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What I’ve been reading this month

I’ve five books to mention for October, all by authors I’ve never read before.

Teen Couple Have Fun Outdoors by Aravind Jayan

I picked this up after seeing a positive review in the TLS. It is a 200-page first novel, a comedic middle-class family drama set in the Indian city of Trivandrum. The older brother of the narrator has been covertly filmed engaging in “sex-adjacent activities” with an acquaintance / girlfriend, and the video quickly spreads online. Our narrator is left to arbitrate between his brother and his parents as their relationship essentially breaks down. At heart, the book seemed to be about the collision between the modern world and traditional social values.

I found it easy to read, but the melodramatic aspect of focusing almost entirely on the relationships within one family was a little wearing after a while. Given the grandeur of the theme, I think I would have enjoyed seeing it explored on a larger canvas. Jayan’s exploration of the personal, family effects had its impact lessened for me by the humour which ran throughout.

Yet, I still enjoyed this novel, and I found it interesting to see the similarities in family values and relationships between India and the UK.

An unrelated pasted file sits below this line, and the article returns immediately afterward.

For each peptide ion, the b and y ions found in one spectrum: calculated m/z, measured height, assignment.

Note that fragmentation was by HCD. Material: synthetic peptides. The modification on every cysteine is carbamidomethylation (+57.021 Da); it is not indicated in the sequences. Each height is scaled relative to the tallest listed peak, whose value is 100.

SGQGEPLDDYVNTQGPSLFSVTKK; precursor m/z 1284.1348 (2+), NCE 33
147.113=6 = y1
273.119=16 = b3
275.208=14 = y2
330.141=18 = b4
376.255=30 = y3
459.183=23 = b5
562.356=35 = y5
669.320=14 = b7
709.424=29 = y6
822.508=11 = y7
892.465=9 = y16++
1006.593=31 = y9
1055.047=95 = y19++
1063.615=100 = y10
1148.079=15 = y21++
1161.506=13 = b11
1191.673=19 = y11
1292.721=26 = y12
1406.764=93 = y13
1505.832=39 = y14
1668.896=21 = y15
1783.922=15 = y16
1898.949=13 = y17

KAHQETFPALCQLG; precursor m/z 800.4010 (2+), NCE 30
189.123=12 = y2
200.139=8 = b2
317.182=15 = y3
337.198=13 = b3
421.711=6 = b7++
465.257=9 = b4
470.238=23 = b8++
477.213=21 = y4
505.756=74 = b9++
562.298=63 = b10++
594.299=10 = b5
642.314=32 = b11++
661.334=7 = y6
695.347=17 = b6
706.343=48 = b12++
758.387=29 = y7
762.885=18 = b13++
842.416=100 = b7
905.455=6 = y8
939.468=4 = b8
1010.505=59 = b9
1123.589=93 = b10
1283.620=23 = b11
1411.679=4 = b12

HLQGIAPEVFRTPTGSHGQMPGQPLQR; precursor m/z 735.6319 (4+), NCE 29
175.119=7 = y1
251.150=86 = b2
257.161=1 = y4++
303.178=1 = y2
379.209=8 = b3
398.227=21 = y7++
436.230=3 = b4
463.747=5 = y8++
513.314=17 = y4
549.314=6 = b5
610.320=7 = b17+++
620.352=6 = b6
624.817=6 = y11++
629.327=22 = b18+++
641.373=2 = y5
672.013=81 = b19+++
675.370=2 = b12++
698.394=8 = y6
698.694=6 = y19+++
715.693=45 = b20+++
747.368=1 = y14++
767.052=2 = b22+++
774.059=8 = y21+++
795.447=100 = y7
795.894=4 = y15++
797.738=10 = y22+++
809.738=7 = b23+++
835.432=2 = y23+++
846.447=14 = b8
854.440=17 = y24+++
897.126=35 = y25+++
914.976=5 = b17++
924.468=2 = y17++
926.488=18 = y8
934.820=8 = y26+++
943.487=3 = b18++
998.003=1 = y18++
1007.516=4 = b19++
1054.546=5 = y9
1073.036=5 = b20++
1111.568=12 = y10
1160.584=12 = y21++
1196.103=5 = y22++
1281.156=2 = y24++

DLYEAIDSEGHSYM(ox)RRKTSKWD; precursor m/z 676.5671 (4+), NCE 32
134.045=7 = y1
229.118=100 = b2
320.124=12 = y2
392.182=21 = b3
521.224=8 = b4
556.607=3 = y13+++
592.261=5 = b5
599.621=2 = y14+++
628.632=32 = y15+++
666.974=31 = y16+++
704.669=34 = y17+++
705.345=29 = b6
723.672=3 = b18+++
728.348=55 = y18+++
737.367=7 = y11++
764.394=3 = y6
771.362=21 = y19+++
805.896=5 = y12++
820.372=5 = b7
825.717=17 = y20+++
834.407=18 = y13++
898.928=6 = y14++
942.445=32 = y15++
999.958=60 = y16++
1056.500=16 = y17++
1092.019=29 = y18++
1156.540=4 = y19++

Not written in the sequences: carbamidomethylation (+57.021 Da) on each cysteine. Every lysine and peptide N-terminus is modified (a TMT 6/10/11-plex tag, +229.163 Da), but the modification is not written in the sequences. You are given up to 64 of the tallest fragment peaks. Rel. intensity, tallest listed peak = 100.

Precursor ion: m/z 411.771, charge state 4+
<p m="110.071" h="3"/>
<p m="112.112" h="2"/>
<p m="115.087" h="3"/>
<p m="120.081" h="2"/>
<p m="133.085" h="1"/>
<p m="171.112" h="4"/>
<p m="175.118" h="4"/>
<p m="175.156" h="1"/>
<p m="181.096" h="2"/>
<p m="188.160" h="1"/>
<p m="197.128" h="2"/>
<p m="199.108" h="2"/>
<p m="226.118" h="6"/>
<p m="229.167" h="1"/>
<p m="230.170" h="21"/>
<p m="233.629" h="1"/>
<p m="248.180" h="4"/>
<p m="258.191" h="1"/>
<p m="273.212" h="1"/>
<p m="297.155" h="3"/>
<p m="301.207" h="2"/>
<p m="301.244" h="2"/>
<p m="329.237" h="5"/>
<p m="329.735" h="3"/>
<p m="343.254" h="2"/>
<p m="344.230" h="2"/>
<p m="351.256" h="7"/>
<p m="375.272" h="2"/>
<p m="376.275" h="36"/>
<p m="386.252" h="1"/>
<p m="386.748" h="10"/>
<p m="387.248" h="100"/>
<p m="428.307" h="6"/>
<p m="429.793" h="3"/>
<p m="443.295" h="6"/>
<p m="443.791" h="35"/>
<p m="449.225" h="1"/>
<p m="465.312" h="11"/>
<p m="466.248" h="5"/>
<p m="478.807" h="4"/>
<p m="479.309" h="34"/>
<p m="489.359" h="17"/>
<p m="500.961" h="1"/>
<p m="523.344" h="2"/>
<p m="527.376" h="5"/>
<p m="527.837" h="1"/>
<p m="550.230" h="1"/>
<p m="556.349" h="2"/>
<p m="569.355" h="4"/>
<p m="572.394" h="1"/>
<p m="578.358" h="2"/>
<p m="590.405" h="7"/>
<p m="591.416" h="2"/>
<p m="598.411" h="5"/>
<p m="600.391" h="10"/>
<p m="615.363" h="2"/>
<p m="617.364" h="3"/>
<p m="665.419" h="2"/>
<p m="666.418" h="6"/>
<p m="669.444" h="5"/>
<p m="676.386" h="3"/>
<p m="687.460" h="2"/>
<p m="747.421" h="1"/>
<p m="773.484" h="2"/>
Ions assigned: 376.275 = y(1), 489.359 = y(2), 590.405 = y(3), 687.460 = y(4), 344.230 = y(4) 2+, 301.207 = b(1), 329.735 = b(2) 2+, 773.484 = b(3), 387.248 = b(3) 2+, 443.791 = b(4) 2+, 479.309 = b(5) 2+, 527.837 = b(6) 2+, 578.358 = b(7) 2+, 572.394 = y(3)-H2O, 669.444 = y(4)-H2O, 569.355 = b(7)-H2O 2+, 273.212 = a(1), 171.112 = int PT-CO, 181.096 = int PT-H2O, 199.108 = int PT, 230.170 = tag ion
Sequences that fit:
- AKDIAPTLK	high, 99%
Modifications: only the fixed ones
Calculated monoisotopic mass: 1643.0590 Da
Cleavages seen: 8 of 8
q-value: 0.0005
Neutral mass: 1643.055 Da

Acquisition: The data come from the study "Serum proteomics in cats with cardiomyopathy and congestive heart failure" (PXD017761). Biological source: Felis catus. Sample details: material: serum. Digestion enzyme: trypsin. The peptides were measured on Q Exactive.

With thanks to The London Library for lending me a copy.

Acts of Service by Lillian Fishman

I picked up this recently published novel after seeing a review in the TLS. The opening line is, “I had hundreds of nudes stored in my phone, but I’d never sent them to anyone.”

I have no nudes in my phone, and no desire whatsoever to set about changing that; I knew immediately I was in for an intriguing journey into the life and mind of a character with an entirely different outlook on life. This book is the story of an extraordinarily complex web of sexual and/or romantic relationships. Girl 1 is in a relationship with girl 2, seeks a bit on the side with girl 3, who invites her into a threesome with her boyfriend and boss, boy 1, girl 1 leaves girl 2 for boy 1 (or possibly for girl 3 or possibly for both or neither). And that’s only about the first quarter of the book.